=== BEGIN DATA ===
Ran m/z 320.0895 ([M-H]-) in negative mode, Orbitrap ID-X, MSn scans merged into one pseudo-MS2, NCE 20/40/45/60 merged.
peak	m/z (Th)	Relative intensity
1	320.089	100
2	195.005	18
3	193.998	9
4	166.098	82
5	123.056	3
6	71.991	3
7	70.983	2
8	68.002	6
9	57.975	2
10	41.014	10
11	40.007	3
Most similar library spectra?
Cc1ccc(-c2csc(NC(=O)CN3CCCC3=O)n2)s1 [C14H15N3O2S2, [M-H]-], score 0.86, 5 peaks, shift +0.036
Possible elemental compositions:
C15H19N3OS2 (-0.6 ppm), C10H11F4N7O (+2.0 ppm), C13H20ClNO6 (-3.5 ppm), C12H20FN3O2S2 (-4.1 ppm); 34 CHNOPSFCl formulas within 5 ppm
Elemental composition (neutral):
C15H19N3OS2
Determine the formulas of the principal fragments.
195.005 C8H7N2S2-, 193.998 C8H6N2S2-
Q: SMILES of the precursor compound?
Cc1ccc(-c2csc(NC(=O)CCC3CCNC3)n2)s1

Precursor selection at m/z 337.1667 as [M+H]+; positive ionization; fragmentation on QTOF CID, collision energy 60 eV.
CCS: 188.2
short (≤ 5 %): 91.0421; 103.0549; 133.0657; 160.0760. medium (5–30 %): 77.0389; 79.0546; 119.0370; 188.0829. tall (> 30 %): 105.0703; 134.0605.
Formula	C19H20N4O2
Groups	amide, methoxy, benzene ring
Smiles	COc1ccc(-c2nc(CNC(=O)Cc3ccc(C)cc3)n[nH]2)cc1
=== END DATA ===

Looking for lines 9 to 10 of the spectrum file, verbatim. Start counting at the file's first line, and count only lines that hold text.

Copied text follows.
7	70.983	2
8	68.002	6